10. Thanks for your comments. I agree completely about the roasting of course, and would only add that progress in coffee, as in wine or food, comes from careful study of the best of what already exists as the basis for real innovation. In the case of espresso, many in the business today clearly haven't learned from the vast amount of experimentation and experience that the Italians offer so freely. There's a reason for the range of roasts they use, for the kinds of coffees selected for blends, and for the dosages, contact times and brew temperatures of classic espresso. There are even good reasons why Italian espresso blends are forumulated with the expectation that straight shots will be consumed with sugar added.

    Espresso should be about subtlety, nuance, balance and above all a perfume that lingers on the palate for many minutes after the last sip. Espresso that makes you think you're sucking on a lemon, or, alterantively, eating burnt toast, or that absolutely MUST be buried in steamed milk in order to be drinkable, are the kind of "innovations" we could do without.

  11. I completely agree with you that I wish there was a wider variety of roasting styles out there. As it seems to be a lot of roasters out there that have no idea what they are doing like you state, whether they be roasting too dark or too light doesn't matter because it stinks either way.

    Since you stated you liked Coffee Connection, what do you think of George Howell's Terrior? Personally, I have not had it enough to emphatically state that he roasts light all the time, but the ones I have had were very much on the light side. Is he roasting too light? Or does he have the experience in coffee to adequately roast light?

    What are good examples of roasters out there who are doing a good job?

  12. A friend who just did a pretty major tour of newer roaster-retailers on the West Coast, from L.A. to Vancouver, reports much the same thing: lots of folks roasting without a clue and buying & roasting coffee with no background other than pulling shots on an espresso machine.

    That said, there certainly are roasters out there paying careful attention to roast degree, but I hesitate to offer a lot of names because there are so many new players and the market is so dynamic that I'd probably end up leaving a lot of worthy roasters out.

    As for Terroir, it's been a couple of years since I've drunk their coffee regularly but the roasts there do seem to be lighter than at the Coffee Connection - erring in the direction of too light - more towards the City or American rather than classic full city range, and the Agtron scores I've seen in Coffee Review tend to bear this out. This may well be George Howell's preference these days, and Lord knows he knows what he's doing and the coffees being bought are sure to be stellar, albeit in a very narrow range of taste.

    As far as nationally-available coffees that are roasted sensitively and in a reasonable range I would suggest checkout out Allegro Coffee (either at Whole Foods or online). My successor there, Christy Thorns, does an outstanding job.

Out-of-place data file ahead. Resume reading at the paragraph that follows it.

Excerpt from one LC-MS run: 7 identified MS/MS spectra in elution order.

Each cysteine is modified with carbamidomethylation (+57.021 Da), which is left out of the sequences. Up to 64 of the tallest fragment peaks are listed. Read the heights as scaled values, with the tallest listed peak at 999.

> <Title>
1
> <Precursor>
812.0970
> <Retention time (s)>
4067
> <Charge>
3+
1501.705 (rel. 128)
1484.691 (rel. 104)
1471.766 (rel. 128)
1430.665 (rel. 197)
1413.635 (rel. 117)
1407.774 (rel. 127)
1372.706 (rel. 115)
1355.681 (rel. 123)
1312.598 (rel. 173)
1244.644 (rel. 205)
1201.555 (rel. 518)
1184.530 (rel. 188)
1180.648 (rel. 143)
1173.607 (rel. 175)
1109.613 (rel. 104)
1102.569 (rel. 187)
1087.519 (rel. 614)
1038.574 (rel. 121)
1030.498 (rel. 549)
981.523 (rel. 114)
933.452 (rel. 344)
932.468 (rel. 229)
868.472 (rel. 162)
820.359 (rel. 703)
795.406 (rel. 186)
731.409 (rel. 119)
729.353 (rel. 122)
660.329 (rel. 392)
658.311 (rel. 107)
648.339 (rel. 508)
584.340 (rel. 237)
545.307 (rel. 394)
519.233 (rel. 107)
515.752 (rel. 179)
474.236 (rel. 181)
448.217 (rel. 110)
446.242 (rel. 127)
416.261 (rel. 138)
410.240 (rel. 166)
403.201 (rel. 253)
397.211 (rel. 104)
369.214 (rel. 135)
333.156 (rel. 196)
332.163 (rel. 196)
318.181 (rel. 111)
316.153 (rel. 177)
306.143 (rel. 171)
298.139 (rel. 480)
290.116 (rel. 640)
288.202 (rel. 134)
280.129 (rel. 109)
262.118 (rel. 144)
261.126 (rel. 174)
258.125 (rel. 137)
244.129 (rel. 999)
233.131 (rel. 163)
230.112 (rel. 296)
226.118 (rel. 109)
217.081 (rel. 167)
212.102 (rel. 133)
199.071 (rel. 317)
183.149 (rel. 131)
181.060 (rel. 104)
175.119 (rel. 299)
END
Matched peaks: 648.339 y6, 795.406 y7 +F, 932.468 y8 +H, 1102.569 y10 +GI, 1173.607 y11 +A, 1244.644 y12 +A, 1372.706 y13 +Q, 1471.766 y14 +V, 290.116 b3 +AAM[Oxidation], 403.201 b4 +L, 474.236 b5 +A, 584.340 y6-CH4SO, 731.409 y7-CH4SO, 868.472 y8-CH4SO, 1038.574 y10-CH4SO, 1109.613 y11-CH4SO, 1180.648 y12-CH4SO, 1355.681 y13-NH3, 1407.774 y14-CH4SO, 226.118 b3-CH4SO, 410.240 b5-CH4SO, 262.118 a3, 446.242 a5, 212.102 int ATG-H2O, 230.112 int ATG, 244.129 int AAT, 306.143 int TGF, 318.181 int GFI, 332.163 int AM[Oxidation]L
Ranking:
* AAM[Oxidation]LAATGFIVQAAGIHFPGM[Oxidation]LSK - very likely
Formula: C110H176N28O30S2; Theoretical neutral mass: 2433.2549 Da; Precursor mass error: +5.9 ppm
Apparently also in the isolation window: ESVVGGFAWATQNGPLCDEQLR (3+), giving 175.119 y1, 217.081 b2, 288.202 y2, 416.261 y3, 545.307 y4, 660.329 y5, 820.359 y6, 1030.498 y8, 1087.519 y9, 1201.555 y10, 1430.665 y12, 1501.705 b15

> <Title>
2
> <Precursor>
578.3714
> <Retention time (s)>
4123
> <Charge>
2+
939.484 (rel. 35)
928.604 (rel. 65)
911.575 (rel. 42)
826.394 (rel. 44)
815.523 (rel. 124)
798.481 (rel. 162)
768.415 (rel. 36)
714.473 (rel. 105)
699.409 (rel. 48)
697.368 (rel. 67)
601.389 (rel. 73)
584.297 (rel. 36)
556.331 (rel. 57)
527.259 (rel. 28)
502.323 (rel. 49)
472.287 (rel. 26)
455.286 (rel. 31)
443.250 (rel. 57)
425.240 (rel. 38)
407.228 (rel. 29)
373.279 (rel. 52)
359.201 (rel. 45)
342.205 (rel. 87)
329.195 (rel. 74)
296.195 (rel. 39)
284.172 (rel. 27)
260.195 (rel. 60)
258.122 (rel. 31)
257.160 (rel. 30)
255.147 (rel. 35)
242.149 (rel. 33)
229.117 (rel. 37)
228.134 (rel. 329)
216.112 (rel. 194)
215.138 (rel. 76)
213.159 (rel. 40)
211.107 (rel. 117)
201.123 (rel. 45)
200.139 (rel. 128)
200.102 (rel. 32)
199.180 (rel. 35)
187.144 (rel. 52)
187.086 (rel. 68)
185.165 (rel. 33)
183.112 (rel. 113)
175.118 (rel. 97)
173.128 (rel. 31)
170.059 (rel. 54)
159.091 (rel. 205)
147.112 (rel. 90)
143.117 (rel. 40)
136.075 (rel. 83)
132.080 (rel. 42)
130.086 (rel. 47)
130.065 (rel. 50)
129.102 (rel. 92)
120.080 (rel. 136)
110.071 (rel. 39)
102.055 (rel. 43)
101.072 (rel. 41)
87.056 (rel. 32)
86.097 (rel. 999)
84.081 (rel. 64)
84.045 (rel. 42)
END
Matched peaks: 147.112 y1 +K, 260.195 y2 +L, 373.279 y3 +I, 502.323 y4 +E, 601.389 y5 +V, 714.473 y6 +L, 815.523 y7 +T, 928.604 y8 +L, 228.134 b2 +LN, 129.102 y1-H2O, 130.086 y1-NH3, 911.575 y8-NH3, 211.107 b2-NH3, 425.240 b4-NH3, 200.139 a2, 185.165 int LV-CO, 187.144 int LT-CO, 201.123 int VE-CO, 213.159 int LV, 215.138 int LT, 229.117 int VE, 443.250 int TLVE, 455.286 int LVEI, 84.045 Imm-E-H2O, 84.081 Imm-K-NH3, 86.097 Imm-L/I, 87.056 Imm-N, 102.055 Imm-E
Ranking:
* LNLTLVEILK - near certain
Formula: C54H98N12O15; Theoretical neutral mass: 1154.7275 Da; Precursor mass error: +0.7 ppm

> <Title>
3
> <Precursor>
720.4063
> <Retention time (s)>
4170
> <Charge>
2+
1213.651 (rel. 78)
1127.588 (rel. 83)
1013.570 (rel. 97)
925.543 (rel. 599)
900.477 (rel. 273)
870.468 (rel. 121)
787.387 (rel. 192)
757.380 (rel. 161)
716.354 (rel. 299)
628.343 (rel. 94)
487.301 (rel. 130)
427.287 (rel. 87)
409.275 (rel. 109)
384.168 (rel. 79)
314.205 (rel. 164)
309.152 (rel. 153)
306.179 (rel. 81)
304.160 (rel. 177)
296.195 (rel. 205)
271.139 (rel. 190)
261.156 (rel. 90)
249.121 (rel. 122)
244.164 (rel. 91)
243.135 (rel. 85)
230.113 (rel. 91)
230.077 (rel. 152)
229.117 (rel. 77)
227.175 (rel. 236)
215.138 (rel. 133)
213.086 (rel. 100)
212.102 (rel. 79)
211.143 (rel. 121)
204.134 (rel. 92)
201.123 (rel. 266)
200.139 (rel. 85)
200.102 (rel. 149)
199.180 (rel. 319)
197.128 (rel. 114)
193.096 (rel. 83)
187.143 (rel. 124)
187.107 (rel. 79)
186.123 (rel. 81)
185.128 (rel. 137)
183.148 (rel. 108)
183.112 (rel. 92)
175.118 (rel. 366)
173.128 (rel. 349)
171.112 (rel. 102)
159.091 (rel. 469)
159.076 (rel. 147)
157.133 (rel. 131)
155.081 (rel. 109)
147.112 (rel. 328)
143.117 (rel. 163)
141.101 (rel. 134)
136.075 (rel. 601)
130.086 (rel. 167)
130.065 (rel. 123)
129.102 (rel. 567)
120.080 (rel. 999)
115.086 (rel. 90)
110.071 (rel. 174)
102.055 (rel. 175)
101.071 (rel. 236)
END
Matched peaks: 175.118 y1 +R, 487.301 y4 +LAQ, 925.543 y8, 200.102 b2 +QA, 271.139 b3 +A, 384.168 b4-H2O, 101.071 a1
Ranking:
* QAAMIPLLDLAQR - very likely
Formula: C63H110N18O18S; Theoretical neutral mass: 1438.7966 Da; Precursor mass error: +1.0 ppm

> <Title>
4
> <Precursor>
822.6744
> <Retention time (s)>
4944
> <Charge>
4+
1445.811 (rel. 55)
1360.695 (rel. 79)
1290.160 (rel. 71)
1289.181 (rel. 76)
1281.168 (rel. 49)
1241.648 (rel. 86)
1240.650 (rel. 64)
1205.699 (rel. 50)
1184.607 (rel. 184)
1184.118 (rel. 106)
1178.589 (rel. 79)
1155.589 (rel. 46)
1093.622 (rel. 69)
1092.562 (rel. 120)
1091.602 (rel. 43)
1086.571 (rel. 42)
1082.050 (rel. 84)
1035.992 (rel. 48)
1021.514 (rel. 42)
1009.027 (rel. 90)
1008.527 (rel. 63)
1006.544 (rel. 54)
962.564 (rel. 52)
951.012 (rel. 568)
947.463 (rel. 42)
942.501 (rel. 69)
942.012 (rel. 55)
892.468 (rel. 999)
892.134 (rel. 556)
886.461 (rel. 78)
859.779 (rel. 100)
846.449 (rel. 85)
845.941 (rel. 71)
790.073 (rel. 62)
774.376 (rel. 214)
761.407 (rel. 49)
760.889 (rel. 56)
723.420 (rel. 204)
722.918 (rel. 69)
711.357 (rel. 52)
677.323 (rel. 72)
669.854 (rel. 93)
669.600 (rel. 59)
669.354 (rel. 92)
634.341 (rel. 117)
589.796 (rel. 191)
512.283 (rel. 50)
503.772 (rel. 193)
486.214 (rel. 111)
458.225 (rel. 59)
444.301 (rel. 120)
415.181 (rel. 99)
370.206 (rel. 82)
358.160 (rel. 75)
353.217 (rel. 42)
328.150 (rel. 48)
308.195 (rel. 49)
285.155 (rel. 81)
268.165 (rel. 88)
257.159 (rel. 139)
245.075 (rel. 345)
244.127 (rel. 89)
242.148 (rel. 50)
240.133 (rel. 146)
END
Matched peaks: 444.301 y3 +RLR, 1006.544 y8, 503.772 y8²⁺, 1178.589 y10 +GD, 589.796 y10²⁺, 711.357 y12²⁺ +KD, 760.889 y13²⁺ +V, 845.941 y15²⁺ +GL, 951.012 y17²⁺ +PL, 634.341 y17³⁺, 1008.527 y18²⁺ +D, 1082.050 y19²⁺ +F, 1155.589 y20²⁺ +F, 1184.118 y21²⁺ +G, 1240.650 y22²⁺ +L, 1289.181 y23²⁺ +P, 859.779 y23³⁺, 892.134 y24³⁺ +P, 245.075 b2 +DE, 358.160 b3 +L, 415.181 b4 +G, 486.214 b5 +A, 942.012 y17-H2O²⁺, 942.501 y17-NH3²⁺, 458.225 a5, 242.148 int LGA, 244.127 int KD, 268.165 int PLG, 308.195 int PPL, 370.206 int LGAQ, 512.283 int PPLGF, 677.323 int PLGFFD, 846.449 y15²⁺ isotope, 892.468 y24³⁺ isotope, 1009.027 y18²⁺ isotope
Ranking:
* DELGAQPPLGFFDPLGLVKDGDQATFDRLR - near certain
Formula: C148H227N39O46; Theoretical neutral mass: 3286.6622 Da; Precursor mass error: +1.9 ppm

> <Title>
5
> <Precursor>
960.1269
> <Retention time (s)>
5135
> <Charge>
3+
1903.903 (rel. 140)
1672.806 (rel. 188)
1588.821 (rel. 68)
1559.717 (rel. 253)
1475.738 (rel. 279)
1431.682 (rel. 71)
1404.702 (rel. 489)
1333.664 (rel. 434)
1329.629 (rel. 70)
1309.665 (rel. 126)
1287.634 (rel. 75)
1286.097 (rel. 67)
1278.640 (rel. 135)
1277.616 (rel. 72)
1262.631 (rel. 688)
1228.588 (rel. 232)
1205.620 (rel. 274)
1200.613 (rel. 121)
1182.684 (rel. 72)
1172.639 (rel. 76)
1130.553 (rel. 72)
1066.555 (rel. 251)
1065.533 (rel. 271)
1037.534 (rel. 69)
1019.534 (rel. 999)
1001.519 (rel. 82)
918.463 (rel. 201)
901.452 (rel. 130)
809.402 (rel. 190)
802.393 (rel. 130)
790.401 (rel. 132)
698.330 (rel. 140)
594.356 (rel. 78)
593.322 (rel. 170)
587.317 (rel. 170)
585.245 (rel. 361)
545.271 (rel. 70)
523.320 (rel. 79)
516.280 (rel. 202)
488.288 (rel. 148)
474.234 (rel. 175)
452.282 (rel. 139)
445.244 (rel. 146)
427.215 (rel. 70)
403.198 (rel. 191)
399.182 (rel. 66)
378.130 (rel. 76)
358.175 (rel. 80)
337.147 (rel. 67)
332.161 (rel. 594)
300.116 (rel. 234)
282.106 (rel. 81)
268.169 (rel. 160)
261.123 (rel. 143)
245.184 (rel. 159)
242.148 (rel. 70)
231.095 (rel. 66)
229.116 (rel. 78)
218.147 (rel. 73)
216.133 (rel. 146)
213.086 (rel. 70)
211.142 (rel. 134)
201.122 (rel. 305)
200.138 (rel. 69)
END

13. Kevin,

    As a young student of coffee (10 years experience and still feeling novice) this was just pure pleasure reading. I work today at Coffee-Tech Engineering, a manufacturer of roasters from Israel, and so many things you wrote here fit our ways of thinking, teaching and believing. I might add that we are also firm believers in emphasizing conduction rather than convection and this too I find to have many things in common with your post.
    It's funny, and sometimes frustrating, but we find ourselves many times telling others that with all due respect to sophism of various kinds, the result of a roast is in one main place - in the cup.
    Thank you for making me smile :)

  14. Hi Kevin. I enjoy your blog however I must take issue with the idea that there is a degree of roast that any coffee "should" or "should not" be roasted to. Roast preference is as personal as the degree to which a person likes their toast or their meat done. For every person who thinks that a cupping roast or 'blond' roast is far too light there is someone who cherishes it. The very light Scandinavian roasts are named for just that reason..many in Scandinavia prefer an extremely light roast and the resulting high acidity.They are not all wrong or incorrect, they just prefer what they like. If there was a correct roast for Yemeni or Sumatran coffee, then after hundreds of years we would all be doing it the same. I have been told that Kona 'should' be roasted light..but travel to Kona and find even a French or Italian roast is offered..because some prefer that. They are not wrong.. they know what they like.
    When I opened my shop 17 years ago I offered 32 different varietals at 11 different roasts, done while you wait (7-10 minutes total) with a free cup of coffee to make it enjoyable.I had customers who enjoyed a Cinnamon Roast of Kenyan (drop temperature of around 420) and I had a New Guinea Kamarl that was most popular at a Finnish Roast (drop temperature of 403). I also had customers who enjoyed an Italian Roast (drop temperature of 475) of the very same coffees. To each his own.
    Currently I pick a varietal of the week and roast light to dark Monday to Friday and I do not sell the beans past a day old. If the customer discovers a certain coffee that they love they can get it custom roasted the way they like any time they want. After all these years, the only rule I have learned is that there is no optimum roast for any coffee.. or rather that the optimum roast is whatever the individual customer prefers and none of them totally agree concerning each varietal.